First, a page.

Bats Need Protection from White-nose Syndrome

White-nose syndrome (WNS) threatens several species of cave-dwelling bats in the National Park Service. Since 2006, millions of bats have died. More information about this disease is available here.

Economic Impact

Bats contribute significantly to their ecosystems, no matter where they live. But the bats that have been most affected by WNS eat insects. A colony of bats can eat hundreds of thousands of insects in an hour.

Cluster of Indiana bats
Indiana bat (Myotis sodalis) cluster.

Photo by Steve Thomas

If bats aren't available to eat these insects, they may cause a lot of problems. The insects may damage forests, destroy agricultural crops, or spread diseases among humans.  In fact, the economic burden of rapid bat losses is especially hard on the agricultural sector, topping $3.7 billion/year. 

Species Protection

More than 50 species of bats live in national parks. Scientists confirmed WNS in 10 species:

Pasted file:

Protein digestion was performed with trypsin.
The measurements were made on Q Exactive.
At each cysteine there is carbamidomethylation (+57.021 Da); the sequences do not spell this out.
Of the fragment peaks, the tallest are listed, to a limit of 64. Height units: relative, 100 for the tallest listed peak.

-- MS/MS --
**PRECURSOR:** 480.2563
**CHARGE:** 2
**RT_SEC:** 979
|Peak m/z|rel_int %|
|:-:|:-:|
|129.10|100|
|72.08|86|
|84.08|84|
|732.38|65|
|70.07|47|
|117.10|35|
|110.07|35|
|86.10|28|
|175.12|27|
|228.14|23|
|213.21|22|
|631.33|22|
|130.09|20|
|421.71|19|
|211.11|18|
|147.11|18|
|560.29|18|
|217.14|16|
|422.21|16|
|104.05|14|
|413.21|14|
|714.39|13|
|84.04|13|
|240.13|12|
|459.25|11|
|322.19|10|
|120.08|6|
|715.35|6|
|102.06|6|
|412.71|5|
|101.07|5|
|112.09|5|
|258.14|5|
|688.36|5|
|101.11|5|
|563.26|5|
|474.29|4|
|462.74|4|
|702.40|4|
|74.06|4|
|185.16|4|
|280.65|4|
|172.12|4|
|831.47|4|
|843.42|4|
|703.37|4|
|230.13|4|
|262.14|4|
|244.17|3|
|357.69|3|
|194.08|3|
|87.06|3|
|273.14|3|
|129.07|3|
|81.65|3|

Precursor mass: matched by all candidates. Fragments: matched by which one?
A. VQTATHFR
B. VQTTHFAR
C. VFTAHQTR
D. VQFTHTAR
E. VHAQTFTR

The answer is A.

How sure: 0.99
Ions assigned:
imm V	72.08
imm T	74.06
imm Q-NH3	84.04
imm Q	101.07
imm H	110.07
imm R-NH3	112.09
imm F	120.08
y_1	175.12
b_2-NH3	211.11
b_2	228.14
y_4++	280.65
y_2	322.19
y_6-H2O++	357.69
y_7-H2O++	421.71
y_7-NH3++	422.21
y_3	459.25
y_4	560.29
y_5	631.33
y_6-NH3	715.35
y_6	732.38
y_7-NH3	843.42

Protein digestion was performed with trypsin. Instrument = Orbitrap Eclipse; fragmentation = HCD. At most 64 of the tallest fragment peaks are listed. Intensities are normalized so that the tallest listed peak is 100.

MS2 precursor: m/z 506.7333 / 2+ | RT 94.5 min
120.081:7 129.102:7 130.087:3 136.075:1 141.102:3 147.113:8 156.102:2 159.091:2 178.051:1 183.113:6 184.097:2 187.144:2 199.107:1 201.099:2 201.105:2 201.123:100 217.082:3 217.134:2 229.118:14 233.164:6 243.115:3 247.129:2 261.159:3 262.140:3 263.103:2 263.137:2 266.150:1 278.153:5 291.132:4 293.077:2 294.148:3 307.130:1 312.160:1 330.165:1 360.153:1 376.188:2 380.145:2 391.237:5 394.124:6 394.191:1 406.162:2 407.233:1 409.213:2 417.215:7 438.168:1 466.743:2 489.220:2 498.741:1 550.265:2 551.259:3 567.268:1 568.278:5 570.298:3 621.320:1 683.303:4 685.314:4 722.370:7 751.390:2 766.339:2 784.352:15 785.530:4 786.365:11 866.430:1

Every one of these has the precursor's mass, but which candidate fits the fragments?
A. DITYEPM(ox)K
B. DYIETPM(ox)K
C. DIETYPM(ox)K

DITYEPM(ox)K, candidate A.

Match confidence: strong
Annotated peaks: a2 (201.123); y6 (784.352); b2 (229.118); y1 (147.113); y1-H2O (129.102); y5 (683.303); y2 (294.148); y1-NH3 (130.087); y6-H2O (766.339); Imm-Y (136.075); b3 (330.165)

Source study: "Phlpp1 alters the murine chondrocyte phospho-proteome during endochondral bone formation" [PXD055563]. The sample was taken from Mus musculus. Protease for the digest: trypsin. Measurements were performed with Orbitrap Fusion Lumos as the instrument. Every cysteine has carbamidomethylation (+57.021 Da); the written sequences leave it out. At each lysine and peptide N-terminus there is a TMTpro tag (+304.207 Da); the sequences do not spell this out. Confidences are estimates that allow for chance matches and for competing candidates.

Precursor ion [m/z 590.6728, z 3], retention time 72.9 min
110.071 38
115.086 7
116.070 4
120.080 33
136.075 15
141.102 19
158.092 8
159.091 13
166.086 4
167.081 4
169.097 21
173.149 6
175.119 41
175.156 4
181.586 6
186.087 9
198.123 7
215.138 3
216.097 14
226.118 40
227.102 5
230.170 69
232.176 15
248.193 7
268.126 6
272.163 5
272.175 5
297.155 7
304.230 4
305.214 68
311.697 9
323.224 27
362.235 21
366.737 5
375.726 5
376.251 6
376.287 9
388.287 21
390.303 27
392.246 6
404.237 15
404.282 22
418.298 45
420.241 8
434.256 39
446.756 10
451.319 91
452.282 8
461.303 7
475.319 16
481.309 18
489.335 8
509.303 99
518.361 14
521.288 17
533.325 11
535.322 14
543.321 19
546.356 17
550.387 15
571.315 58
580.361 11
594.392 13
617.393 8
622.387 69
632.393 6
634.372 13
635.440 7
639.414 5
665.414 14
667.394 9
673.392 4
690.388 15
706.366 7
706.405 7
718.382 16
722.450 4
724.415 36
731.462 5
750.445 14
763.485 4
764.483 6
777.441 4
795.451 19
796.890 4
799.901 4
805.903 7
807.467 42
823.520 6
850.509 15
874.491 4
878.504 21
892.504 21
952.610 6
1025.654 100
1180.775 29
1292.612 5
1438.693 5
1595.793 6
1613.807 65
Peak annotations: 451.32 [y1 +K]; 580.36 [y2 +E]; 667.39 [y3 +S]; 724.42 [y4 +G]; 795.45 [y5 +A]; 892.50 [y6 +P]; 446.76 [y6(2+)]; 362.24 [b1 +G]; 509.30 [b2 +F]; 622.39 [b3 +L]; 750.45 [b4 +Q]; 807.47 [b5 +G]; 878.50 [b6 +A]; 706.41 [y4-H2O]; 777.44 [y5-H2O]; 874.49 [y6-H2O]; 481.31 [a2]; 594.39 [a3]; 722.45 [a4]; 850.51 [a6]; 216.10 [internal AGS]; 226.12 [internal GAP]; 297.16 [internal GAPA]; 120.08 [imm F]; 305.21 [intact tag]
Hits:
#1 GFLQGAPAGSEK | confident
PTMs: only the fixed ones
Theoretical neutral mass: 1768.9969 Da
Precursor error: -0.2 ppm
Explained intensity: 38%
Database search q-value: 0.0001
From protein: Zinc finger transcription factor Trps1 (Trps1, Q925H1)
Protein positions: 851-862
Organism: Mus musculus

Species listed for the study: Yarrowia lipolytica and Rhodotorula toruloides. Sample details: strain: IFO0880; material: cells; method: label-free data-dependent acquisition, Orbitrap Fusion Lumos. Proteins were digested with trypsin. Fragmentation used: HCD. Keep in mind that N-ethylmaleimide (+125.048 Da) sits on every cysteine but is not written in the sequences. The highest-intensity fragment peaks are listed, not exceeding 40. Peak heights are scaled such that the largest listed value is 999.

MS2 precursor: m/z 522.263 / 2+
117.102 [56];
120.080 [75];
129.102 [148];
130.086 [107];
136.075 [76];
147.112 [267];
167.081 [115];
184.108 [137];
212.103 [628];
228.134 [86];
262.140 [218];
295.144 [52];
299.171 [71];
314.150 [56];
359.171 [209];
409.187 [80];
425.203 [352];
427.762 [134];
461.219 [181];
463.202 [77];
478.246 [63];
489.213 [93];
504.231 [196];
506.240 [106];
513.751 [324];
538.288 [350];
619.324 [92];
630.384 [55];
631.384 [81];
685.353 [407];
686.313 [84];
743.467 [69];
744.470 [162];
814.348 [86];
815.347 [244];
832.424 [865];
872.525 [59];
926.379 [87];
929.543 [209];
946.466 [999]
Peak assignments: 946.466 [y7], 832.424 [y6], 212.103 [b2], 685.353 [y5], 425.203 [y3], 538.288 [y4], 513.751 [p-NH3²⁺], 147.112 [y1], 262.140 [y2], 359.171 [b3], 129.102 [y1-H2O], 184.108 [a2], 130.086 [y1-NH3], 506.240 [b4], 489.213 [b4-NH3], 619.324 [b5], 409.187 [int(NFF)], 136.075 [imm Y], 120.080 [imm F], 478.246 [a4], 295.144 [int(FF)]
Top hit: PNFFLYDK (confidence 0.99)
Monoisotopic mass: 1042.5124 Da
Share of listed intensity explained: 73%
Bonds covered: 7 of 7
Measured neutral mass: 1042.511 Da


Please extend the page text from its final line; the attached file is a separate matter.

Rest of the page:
Three of these species are on the federal list of threatened or endangered species. Laws are in place to protect these bats and their habitats. However, other plants, animals, and ecosystems likely experience effects from the quick population declines of some bats. Scientists are learning how the population reduction of these bats may influence other organisms. For example, if fewer bats are available to eat insects, then other changes may happen as a result. As WNS spreads, scientists expect the possibility of impact on national parks to be high.

Learn how you can help bats. 

Last updated: December 8, 2017